Not all muscle knots can be worked out by stretching. Knots that involve the connective tissue surrounding muscles, called myofascia, require more intensive means in order to be relaxed. “Trigger points” are areas of isolated spasm involving muscle and myofascial tissue. When muscles are chronically tense or injured, they can develop trigger points.

There are several different methods people can pursue to relax trigger points and restore muscle function. It's important to get these knots diagnosed and treated, as they can cause localized pain, referred to pain along near nerve pathways and overuse of other muscles as the body attempts to compensate for pain by putting the knotted muscle out of action. One of the methods for striving this condition that has grown in popularity over the past few years is functional dry needling.

Functional Dry Needling

In this form of therapy, a trained practitioner inserts a thin needle into the muscle knot. This is part diagnostic, part treatment. If the knot is really a trigger point, then the muscle will respond to the insertion of the needle by twitching. This twitch response also promotes muscle relaxation and the release of the knot.

Functional dry needling is a safe form of therapy when pursued with a trained professional. It's often covered by insurance, making it accessible to many as well. It's best used in conjuction with physical therapy.

Who Needs It?

Anyone can develop trigger points. Chronic muscle tension is common in sedentary desk workers, professional athletes and everyone in between. If trigger points are causing back or neck pain in the average person, dry needling may help relieve pain. Athletes sometimes use the therapy to help their muscles recover from intense training sessions. They report reduced soreness and increased function. Read more about what professionals and athletes have to say about dry needling at .

Not the End of Treatment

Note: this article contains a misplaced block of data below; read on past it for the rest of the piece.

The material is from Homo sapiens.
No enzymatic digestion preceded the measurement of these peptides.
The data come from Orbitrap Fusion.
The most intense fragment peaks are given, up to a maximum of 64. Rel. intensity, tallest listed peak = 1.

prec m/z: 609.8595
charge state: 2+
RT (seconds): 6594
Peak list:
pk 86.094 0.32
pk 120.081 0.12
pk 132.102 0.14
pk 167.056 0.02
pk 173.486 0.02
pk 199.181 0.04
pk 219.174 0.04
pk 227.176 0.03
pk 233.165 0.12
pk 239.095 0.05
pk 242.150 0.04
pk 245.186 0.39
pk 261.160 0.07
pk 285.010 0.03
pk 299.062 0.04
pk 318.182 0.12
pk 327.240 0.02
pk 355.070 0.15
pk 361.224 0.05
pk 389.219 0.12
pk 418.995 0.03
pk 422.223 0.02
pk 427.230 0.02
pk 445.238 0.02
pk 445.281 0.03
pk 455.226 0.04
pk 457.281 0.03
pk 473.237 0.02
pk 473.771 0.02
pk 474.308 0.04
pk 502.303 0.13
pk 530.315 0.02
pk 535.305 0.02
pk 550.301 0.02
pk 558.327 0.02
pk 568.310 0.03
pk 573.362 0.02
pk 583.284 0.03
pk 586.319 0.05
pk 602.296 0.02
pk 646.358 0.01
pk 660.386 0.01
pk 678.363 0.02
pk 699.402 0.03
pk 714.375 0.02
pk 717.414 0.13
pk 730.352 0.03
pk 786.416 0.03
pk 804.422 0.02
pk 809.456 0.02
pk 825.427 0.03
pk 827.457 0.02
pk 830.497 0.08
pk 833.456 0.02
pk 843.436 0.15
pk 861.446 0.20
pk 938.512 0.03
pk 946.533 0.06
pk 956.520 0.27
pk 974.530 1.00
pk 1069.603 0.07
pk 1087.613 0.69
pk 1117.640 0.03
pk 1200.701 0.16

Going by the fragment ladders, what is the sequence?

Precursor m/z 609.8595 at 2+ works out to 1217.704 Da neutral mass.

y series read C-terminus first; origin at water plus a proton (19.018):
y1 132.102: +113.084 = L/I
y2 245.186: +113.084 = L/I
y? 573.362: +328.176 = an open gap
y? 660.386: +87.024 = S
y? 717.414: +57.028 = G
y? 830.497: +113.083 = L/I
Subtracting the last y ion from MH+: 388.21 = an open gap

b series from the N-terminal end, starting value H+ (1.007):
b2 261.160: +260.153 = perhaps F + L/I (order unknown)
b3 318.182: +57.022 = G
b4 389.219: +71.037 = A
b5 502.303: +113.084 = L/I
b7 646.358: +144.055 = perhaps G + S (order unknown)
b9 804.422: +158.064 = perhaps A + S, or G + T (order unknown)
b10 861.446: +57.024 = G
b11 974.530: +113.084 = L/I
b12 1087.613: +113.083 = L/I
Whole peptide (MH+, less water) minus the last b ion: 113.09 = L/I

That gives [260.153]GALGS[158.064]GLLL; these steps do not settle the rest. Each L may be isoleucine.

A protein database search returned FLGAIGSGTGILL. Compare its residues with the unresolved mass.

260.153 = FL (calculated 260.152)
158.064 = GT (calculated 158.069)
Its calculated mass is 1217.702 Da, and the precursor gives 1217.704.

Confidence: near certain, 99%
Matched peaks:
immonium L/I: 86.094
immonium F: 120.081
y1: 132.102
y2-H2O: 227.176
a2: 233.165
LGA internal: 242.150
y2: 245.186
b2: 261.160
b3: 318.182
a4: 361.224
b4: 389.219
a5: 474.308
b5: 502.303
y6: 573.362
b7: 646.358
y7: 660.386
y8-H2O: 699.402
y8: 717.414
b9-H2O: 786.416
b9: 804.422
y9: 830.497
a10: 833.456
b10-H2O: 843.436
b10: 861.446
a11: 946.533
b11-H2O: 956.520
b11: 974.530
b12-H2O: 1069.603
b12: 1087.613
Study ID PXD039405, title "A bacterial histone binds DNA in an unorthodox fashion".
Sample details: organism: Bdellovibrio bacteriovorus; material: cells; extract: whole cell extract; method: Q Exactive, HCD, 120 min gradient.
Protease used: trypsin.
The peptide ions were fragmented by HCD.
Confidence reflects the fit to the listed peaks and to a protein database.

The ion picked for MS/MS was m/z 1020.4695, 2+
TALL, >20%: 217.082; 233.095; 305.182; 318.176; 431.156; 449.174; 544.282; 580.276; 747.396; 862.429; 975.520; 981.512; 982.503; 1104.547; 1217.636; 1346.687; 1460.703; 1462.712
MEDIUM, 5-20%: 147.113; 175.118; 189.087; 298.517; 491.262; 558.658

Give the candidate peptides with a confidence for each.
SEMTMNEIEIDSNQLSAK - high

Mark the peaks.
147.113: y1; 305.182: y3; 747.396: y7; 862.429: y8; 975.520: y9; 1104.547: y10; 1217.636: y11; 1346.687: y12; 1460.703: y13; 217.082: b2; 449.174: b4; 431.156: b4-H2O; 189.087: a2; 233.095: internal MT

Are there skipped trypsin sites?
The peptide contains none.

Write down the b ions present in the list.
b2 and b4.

While getting rid of those tight areas of spasm is critical to restoring proper muscular function and reducing pain, it's not the end of treatment. Something caused those trigger points to form in the first place, and if you do not take steps to identify and eliminate the source, they're likely recur.

For most people, a combination of poor posture and body mechanisms is reasonably at the source of trigger points. Studying workplace ergonomics and setting reminders for yourself to check your post can help. Also, getting in both strength-training (particularly of the core group) and cardio will help keep your muscles strong and nourished.

Athletes should not use dry needling as a way out of proper form and rest. Overtraining can lead to a host of health problems including sex hormone deficiency, a compromised immune system and chronic musculoskeletal injuries. Athletes should also be constantly aware of their form to ensure they're using the appropriate muscles and other tissues at the right times.

Other Options

Those who fear the needle or would simply like to try something less invasive to start off with can opt for myofascial release, a form of massage that applies direct, deep and sustained pressure to trigger points. A professional can identify these points by assessing for a twitch response. Self-myofascial release can also be pursued from home with the use of a tennis ball, foam roller or other substance, round object.